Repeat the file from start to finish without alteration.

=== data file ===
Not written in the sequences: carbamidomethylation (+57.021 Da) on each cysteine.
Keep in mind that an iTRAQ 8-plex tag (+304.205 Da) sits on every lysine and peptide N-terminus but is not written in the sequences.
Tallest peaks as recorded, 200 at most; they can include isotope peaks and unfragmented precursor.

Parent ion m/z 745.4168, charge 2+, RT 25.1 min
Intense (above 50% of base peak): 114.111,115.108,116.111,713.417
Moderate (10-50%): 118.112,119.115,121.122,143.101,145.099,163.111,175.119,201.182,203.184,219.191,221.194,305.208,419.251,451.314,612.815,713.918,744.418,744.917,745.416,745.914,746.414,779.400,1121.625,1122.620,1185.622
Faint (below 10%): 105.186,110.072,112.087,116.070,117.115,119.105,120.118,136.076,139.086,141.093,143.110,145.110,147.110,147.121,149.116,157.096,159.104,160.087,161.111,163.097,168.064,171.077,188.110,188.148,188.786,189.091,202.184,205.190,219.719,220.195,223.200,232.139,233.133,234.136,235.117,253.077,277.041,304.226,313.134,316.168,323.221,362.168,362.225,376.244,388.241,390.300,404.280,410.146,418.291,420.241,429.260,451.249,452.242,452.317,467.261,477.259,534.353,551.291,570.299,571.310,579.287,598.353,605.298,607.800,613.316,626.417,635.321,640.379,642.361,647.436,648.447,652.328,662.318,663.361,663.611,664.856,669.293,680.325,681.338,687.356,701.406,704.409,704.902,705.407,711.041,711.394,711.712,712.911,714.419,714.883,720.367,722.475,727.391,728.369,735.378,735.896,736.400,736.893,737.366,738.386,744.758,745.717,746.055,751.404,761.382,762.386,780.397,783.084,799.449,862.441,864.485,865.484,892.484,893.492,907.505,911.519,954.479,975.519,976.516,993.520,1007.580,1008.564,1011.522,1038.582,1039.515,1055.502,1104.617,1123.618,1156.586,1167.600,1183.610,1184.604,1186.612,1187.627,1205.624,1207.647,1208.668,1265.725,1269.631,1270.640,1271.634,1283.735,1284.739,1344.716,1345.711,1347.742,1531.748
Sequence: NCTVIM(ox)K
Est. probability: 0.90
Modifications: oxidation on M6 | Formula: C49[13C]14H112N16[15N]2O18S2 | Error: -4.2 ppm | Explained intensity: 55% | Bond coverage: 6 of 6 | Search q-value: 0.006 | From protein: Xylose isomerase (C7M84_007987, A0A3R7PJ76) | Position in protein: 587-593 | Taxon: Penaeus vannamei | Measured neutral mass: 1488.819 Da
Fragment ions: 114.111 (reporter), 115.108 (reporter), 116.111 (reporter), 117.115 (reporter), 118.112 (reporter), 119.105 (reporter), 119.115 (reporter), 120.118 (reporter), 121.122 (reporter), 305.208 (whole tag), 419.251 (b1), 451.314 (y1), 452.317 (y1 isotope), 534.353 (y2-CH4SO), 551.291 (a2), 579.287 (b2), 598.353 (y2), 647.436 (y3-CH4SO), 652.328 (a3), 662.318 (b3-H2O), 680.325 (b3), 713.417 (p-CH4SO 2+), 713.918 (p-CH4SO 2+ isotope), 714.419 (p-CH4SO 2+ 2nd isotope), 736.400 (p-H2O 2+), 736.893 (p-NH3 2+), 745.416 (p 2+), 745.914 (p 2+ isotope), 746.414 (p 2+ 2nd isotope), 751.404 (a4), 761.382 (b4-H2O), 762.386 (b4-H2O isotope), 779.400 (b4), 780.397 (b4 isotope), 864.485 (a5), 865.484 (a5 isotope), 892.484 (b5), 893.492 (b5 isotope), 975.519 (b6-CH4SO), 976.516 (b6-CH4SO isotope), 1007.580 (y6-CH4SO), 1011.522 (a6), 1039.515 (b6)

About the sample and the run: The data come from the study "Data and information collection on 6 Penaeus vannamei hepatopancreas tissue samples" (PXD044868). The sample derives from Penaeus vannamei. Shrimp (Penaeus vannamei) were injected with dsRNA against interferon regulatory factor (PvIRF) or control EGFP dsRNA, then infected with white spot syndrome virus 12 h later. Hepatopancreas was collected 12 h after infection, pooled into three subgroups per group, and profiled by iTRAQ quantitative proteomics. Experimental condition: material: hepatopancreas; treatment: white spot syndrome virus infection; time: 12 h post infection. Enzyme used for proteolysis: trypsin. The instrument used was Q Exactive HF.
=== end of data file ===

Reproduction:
Not written in the sequences: carbamidomethylation (+57.021 Da) on each cysteine.
Keep in mind that an iTRAQ 8-plex tag (+304.205 Da) sits on every lysine and peptide N-terminus but is not written in the sequences.
Tallest peaks as recorded, 200 at most; they can include isotope peaks and unfragmented precursor.

Parent ion m/z 745.4168, charge 2+, RT 25.1 min
Intense (above 50% of base peak): 114.111,115.108,116.111,713.417
Moderate (10-50%): 118.112,119.115,121.122,143.101,145.099,163.111,175.119,201.182,203.184,219.191,221.194,305.208,419.251,451.314,612.815,713.918,744.418,744.917,745.416,745.914,746.414,779.400,1121.625,1122.620,1185.622
Faint (below 10%): 105.186,110.072,112.087,116.070,117.115,119.105,120.118,136.076,139.086,141.093,143.110,145.110,147.110,147.121,149.116,157.096,159.104,160.087,161.111,163.097,168.064,171.077,188.110,188.148,188.786,189.091,202.184,205.190,219.719,220.195,223.200,232.139,233.133,234.136,235.117,253.077,277.041,304.226,313.134,316.168,323.221,362.168,362.225,376.244,388.241,390.300,404.280,410.146,418.291,420.241,429.260,451.249,452.242,452.317,467.261,477.259,534.353,551.291,570.299,571.310,579.287,598.353,605.298,607.800,613.316,626.417,635.321,640.379,642.361,647.436,648.447,652.328,662.318,663.361,663.611,664.856,669.293,680.325,681.338,687.356,701.406,704.409,704.902,705.407,711.041,711.394,711.712,712.911,714.419,714.883,720.367,722.475,727.391,728.369,735.378,735.896,736.400,736.893,737.366,738.386,744.758,745.717,746.055,751.404,761.382,762.386,780.397,783.084,799.449,862.441,864.485,865.484,892.484,893.492,907.505,911.519,954.479,975.519,976.516,993.520,1007.580,1008.564,1011.522,1038.582,1039.515,1055.502,1104.617,1123.618,1156.586,1167.600,1183.610,1184.604,1186.612,1187.627,1205.624,1207.647,1208.668,1265.725,1269.631,1270.640,1271.634,1283.735,1284.739,1344.716,1345.711,1347.742,1531.748
Sequence: NCTVIM(ox)K
Est. probability: 0.90
Modifications: oxidation on M6 | Formula: C49[13C]14H112N16[15N]2O18S2 | Error: -4.2 ppm | Explained intensity: 55% | Bond coverage: 6 of 6 | Search q-value: 0.006 | From protein: Xylose isomerase (C7M84_007987, A0A3R7PJ76) | Position in protein: 587-593 | Taxon: Penaeus vannamei | Measured neutral mass: 1488.819 Da
Fragment ions: 114.111 (reporter), 115.108 (reporter), 116.111 (reporter), 117.115 (reporter), 118.112 (reporter), 119.105 (reporter), 119.115 (reporter), 120.118 (reporter), 121.122 (reporter), 305.208 (whole tag), 419.251 (b1), 451.314 (y1), 452.317 (y1 isotope), 534.353 (y2-CH4SO), 551.291 (a2), 579.287 (b2), 598.353 (y2), 647.436 (y3-CH4SO), 652.328 (a3), 662.318 (b3-H2O), 680.325 (b3), 713.417 (p-CH4SO 2+), 713.918 (p-CH4SO 2+ isotope), 714.419 (p-CH4SO 2+ 2nd isotope), 736.400 (p-H2O 2+), 736.893 (p-NH3 2+), 745.416 (p 2+), 745.914 (p 2+ isotope), 746.414 (p 2+ 2nd isotope), 751.404 (a4), 761.382 (b4-H2O), 762.386 (b4-H2O isotope), 779.400 (b4), 780.397 (b4 isotope), 864.485 (a5), 865.484 (a5 isotope), 892.484 (b5), 893.492 (b5 isotope), 975.519 (b6-CH4SO), 976.516 (b6-CH4SO isotope), 1007.580 (y6-CH4SO), 1011.522 (a6), 1039.515 (b6)

About the sample and the run: The data come from the study "Data and information collection on 6 Penaeus vannamei hepatopancreas tissue samples" (PXD044868). The sample derives from Penaeus vannamei. Shrimp (Penaeus vannamei) were injected with dsRNA against interferon regulatory factor (PvIRF) or control EGFP dsRNA, then infected with white spot syndrome virus 12 h later. Hepatopancreas was collected 12 h after infection, pooled into three subgroups per group, and profiled by iTRAQ quantitative proteomics. Experimental condition: material: hepatopancreas; treatment: white spot syndrome virus infection; time: 12 h post infection. Enzyme used for proteolysis: trypsin. The instrument used was Q Exactive HF.